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Rather than saying I'm at a loss for words, let me trot out my overused word of the month. I've been stricken (perhaps self-stricken) with aphasia. I'm at the last stop on the ever-tightening verbal nautlius shell. Words that seem to seep down through tend to be monosyllabic.
Aphasia is one step up from grunting, I believe.


One of my college lit profs killed "The Absurd" for me. I loved the guy, and I admired him for being an actual writer (and former sixties SF hipster in the western earthy guy mode), but an awful lot of things seemed ultimately to be symptoms of The Absurd for him. Why? Judging from his ruddy cheeks and misshapen nose, it may have been the alcohol.

My own love affairs often arise from dilemmas I'm working through. A current hobbyhorse (at least that I'm aware of) is "shibboleth." So many word choices seem like shibboleths, serving more to identify the writer's membership in some implicit faction or school of thought than communicate actual ideas. Listening to myself and others, the concept continually bubbles up. I fear my stabs at reason and straight talk are little more than the lonely bleatings of an incongruously pompous sheep.


A friend of mine, after intensively studying the ancient histories of Greece and Rome, took a trip to the land of time past; to Europe. They roamed the ruins and the cathedrals and the shrines and the galleries and monuments, from Spain, to Italy, to Greece and France. Toward the end of the their trip as they were standing at the foot of the Colliseum, her husband lamented the wars and the slavery and the abuses and the crimes and the greed and the innocent lives lost and forgotten since Homer's Odyssey. She too, had been feeling the pain of what had been built through suffering, then lost again, the seemingly endless, meaningless cycle. When suddenly, she realized something. Nothing really new. Just that sudden "aha" moment when what is plainly obvious becomes truly understood.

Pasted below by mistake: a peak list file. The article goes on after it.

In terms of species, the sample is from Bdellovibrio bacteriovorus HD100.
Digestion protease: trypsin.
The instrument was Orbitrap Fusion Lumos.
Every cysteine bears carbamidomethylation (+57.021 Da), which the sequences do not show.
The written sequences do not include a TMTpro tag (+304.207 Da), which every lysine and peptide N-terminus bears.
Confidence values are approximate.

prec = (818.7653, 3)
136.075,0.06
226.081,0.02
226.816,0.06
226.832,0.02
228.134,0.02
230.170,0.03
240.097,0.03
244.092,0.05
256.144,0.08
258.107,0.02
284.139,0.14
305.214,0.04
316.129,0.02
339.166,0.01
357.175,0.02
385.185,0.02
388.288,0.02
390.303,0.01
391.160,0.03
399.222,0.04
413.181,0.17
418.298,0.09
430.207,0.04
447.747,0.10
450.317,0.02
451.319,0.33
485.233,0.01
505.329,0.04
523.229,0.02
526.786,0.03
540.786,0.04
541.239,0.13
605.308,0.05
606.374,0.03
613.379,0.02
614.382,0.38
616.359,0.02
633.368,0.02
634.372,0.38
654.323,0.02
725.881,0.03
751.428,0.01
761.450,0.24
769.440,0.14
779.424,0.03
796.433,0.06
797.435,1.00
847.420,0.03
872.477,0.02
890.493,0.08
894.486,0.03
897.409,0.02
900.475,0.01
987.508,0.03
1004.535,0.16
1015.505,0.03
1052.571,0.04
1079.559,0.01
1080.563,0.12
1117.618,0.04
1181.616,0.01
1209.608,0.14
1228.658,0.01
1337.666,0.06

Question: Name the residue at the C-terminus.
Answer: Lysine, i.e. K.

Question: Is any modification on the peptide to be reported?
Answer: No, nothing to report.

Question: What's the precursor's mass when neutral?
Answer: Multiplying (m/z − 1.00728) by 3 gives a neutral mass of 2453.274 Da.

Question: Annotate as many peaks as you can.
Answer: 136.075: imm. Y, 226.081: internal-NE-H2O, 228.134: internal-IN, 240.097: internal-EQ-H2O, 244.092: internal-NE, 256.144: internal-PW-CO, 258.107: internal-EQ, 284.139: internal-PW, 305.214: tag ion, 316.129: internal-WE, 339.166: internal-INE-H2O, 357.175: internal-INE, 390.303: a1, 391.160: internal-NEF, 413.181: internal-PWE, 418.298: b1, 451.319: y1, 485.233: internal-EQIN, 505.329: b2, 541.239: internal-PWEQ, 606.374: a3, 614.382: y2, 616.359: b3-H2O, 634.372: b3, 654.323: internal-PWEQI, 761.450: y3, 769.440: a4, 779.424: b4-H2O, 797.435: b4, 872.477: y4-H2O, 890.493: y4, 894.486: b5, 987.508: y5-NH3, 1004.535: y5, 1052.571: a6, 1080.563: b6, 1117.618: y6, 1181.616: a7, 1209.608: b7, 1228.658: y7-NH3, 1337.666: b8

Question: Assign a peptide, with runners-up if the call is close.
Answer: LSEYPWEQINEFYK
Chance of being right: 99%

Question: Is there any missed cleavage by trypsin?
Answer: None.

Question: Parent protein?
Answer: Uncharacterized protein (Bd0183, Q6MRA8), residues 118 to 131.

"What's really left?" She asked him.

"Rubble. Some scultures. Corinthian style columns. Some artifacts and ancient attempts to flush out a democracy. Bits of writing. The arguments of philosophers disagreeing with each other over centuries." He replied willingly, then added with a cynical grin. "The lessons we are doomed to repeat?"


Snickers from him. "You're a romantic. An optimist. You want to see the good in everything."

"I don't see it. I don't see it at all." She said. "But that doesn't matter because it's here anyway. It doesn't need to be written or followed or learned or even felt. It isn't even good or bad. It just is."

"That's as absurd as Napoleon's quest to rule the world."

"Of course. It's more than that. Love defines and defies the absurd. It IS the absurd. It is what does not make sense at any time or any place. It's what lives, no matter how much you try to master it or erase it or smear it or destroy it. It's what causes this and what defies that. It's what's left after the stupidity and the brilliance. After all the plots and schemes and decimation of the generations. And you are right; there is nothing more absurd than that. Love is the absurd in everything. It is the ultimate extremity, the ultimate blashphemy to all the plots and plans. In a world full of pain and suffering, in a world doomed to repeat the mistakes that went before it, love is the ultimate absurdity."

"Yeah, well. I'll have to think about that."

"It still won't make any sense."


Love words.

Reminds me of Welty's "love for words upon words, words in continuation and modification, and the beautiful accretion of a sentence" (talk about form fitting content! "One Writer's Beginnings.)

Thane Plambeck

how bourgeois.


bourgeois, maybe a touch...

but absurd? not at all...

unless you reject all attempts to view ones own bobbing about in the rotting river of time/humanity as absurd..

doesn't the word "absurd" itself sound like it should be some kind of exotic food? something you find in the international food isle, and smear on crackers...


what it feels like to me is an intoxicating beverage, slightly poisonous, that might sit next to the absinthe bottle in a small quiet bar nestled away on an empty street.

and while the bottle says "absurd," what it really contains is awareness of the absurd. you remain a human infant if you never drink at all, but you shatter your joy of the heavens around you if you drink all the time.

it's good to know all knowledge is empty, that everything is futile, that we all end up on the dung heap of history. and it's also good to know that this is alright. and all will be well.

i know. i'm absurd.

but for me the woman who spoke about love was right. without my love, i would be just a rag blowing in the wind.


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